There was one huge takeaway I got from IndieBio as a CEO with a long history in academia. I took away a very simple and powerful notion: We are a business, first and foremost. This means we create value and put it in the hands of customers in exchange for cash. It’s incredibly simple and obvious, but not something that people tend to understand until they are in the driver’s seat as an entrepreneur. We are here to solve real world problems and create huge value. This was the biggest takeaway for me.
I think it’s a loaded statement to say we’re a business. I’m a theoretical physicist, so I tend to see all the variables that get in the way of us putting our device in the hands of people. Scientists tend to look down on business and the idea of making money, but it’s a fundamental aspect of a startup. It’s not about the money you raise from investors, the press you get, or how cool your startup seems. As Arvind always says, no cares.
It was really ingrained in me that Koniku must create huge value for our customers. Cool science and products mean nothing unless we are solving a real world problem in a tangible and valuable way. Living the IndieBio experience imprinted this on me in a way that going to school or working at some big company could never come close to doing. We talked about this as a class in the morning, and in the afternoon we were talking to customers and implementing.
This sounds like a common theme among academics turned entrepreneurs. Do you think there’s a way to accelerate that process, or does it just require being in the ditches and grinding it out?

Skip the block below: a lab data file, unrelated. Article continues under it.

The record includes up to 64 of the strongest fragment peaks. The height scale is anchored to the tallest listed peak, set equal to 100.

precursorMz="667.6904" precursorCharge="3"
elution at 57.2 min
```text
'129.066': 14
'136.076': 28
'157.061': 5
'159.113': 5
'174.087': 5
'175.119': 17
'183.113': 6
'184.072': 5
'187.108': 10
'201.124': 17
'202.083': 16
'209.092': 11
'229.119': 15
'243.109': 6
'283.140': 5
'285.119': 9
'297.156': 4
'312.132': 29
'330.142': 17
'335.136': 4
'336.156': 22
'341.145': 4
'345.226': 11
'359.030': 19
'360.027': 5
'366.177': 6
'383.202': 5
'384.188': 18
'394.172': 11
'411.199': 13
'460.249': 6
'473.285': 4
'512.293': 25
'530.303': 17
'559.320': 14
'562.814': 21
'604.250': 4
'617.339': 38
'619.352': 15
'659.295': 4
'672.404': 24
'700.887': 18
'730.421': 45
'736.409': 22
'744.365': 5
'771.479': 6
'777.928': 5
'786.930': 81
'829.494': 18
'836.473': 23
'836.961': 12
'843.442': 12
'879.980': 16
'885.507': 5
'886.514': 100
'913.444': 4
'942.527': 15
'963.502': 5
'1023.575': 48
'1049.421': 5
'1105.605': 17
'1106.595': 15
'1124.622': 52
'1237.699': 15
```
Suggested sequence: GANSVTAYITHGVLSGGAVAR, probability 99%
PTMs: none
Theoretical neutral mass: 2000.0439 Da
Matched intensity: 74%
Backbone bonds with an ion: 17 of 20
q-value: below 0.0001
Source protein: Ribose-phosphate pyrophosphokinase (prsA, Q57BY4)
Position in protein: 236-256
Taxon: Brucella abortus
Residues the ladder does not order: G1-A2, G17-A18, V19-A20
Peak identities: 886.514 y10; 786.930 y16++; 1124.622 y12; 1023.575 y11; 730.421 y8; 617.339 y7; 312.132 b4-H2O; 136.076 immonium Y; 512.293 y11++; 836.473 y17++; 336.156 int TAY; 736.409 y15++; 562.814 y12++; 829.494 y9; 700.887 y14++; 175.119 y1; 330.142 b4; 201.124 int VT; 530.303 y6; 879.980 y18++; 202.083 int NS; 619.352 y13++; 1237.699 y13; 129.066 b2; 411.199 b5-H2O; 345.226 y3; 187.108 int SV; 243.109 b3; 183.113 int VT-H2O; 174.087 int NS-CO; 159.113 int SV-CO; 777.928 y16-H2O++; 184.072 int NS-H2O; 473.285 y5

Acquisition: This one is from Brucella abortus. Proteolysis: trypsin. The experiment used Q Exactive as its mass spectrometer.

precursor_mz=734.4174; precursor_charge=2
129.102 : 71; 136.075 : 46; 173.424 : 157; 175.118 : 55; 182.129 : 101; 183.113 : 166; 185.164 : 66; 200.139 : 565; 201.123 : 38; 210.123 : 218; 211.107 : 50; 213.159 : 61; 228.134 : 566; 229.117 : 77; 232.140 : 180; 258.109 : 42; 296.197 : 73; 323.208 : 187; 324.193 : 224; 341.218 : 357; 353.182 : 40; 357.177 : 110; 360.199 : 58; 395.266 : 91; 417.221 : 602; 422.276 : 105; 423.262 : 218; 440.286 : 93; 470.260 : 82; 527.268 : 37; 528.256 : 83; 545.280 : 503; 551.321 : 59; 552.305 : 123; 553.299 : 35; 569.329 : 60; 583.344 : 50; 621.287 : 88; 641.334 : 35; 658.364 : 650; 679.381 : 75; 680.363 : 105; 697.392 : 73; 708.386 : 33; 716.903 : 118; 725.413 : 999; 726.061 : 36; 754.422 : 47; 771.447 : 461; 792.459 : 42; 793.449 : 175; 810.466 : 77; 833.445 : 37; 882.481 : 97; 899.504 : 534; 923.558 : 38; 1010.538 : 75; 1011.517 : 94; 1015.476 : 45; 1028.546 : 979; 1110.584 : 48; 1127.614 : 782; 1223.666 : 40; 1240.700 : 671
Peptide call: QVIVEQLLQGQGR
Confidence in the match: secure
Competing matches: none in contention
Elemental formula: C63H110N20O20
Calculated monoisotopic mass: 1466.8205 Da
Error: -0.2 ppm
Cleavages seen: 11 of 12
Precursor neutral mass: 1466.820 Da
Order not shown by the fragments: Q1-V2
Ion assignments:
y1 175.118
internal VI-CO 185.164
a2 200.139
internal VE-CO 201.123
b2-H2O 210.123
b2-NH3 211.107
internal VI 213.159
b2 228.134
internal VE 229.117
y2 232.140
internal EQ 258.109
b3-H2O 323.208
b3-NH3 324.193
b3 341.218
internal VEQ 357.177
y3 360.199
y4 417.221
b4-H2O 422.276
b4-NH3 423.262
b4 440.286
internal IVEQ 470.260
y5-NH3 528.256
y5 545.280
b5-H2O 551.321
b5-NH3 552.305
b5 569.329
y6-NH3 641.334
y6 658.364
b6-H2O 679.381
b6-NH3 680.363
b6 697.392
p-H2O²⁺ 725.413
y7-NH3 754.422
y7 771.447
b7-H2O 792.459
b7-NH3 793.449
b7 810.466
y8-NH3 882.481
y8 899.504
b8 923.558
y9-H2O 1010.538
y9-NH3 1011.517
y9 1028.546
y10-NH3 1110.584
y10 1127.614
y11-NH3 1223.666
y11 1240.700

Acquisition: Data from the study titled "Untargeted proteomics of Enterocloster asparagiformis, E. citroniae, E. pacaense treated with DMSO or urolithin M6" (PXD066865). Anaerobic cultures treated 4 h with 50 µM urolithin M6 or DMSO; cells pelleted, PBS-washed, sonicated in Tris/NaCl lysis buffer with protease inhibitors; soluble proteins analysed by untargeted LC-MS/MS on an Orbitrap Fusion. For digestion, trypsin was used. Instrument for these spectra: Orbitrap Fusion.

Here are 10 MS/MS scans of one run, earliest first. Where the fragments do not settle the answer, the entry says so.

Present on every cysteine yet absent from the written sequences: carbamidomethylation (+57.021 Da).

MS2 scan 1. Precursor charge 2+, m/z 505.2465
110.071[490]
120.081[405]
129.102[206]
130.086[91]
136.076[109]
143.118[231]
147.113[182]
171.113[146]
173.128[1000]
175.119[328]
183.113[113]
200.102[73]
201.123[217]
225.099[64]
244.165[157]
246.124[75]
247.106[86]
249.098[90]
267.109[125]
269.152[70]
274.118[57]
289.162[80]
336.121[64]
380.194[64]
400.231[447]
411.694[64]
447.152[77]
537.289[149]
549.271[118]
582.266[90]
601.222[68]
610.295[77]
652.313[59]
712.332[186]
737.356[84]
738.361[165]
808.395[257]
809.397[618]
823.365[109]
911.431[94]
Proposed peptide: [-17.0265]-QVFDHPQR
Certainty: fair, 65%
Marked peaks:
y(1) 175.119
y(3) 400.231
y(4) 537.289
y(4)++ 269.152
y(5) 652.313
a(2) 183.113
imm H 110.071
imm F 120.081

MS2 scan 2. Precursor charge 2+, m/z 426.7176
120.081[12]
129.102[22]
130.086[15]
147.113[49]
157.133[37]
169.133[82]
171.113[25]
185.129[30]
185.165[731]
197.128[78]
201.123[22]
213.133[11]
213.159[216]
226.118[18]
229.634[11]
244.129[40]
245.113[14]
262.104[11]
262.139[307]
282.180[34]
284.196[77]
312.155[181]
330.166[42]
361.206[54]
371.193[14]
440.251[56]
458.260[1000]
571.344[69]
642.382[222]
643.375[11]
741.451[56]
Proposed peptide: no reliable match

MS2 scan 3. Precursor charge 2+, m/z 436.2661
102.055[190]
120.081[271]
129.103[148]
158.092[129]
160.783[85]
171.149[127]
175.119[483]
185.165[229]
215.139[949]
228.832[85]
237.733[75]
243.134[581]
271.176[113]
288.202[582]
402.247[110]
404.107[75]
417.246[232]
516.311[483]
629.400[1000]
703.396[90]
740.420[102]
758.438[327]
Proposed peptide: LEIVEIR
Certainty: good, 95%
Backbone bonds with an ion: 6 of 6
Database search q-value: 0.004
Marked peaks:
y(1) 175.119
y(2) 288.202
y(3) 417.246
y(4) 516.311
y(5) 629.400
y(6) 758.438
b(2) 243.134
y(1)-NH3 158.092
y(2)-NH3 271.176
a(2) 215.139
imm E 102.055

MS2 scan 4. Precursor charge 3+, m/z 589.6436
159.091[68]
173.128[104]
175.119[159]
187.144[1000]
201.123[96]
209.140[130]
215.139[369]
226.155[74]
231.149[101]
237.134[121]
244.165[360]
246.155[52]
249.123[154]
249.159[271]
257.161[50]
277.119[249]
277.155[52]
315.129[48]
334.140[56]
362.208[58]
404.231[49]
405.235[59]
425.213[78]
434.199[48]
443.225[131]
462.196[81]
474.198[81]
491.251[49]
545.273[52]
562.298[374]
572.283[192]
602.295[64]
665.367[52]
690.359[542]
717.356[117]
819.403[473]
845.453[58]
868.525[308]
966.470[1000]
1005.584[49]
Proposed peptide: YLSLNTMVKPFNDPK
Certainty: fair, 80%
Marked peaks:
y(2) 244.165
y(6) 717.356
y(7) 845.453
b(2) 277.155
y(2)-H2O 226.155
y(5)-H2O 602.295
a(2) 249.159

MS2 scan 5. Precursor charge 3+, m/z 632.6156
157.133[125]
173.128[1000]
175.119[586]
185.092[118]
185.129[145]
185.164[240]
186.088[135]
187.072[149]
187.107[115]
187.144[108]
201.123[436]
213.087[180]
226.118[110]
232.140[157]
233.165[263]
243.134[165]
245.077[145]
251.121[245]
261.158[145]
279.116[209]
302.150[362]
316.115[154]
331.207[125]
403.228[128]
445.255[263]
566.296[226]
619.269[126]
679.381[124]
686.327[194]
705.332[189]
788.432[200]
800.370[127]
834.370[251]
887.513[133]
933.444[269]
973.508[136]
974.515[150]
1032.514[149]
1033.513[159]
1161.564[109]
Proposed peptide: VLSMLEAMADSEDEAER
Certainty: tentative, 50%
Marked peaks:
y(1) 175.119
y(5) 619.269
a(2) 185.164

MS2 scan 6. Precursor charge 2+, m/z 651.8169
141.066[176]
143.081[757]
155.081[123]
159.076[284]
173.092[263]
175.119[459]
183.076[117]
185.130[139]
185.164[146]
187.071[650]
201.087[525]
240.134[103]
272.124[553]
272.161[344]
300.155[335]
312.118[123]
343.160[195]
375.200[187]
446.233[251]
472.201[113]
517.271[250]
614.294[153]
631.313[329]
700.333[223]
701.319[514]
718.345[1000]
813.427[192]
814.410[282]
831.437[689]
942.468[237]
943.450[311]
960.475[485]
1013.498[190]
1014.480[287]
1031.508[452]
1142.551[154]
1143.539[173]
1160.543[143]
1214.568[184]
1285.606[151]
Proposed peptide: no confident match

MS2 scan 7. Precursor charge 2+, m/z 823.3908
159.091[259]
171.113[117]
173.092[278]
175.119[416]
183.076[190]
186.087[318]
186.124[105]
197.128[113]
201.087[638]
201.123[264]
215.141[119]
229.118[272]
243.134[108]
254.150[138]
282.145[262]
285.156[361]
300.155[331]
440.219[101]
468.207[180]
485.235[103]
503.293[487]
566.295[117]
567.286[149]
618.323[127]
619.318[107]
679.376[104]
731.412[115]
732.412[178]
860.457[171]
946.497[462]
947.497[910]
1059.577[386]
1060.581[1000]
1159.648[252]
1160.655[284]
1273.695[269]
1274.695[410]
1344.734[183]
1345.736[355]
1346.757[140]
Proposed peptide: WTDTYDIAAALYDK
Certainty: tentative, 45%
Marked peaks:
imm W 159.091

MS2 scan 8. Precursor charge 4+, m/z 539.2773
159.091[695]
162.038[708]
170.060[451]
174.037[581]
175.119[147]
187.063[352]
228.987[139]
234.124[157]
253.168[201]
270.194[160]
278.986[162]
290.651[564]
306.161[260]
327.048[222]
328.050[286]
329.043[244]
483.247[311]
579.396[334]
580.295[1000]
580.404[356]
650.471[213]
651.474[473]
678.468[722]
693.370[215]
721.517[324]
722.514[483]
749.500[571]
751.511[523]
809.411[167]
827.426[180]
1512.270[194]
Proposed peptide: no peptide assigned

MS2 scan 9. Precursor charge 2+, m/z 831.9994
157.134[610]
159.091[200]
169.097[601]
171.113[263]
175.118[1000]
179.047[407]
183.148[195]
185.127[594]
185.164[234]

Well this is a simple idea really, nothing new. I grew up in Nigeria and my first job was working for my mom selling food in the streets. For anyone running a small shop delivering value to customers is obvious and essential.
It’s just that going through a bachelors, masters, and PhD, one is in a bubble. It takes living the experience. IndieBio combines a big group of really smart people coming together and taking massive risk.
I left everything behind to come to San Francisco and do this. It was all sink or swim.
Being in the high pressure environment, the stakes, the enthusiasm all combined to make this unlike any other. From the neuroscience perspective this experience creates a very strong visceral feeling. Ideas like “speed is safety” would never mean anything if I just read it in a textbook. Now I find myself now repeating it my team since I know that we have to keep moving at breakneck pace to succeed. That state of mind being practiced every day creates a deep lasting impression. We have to create value for customers now!
Looking back, is there anything you would have done differently or any lessons that would have been important earlier on?
The fundraising space, despite the fact that we have raised our full seed round, is something I wish I had known more about earlier. From the get-go teams would benefit from understanding this process. People know how to sell the numbers, company, and product but the landscape of players was murky.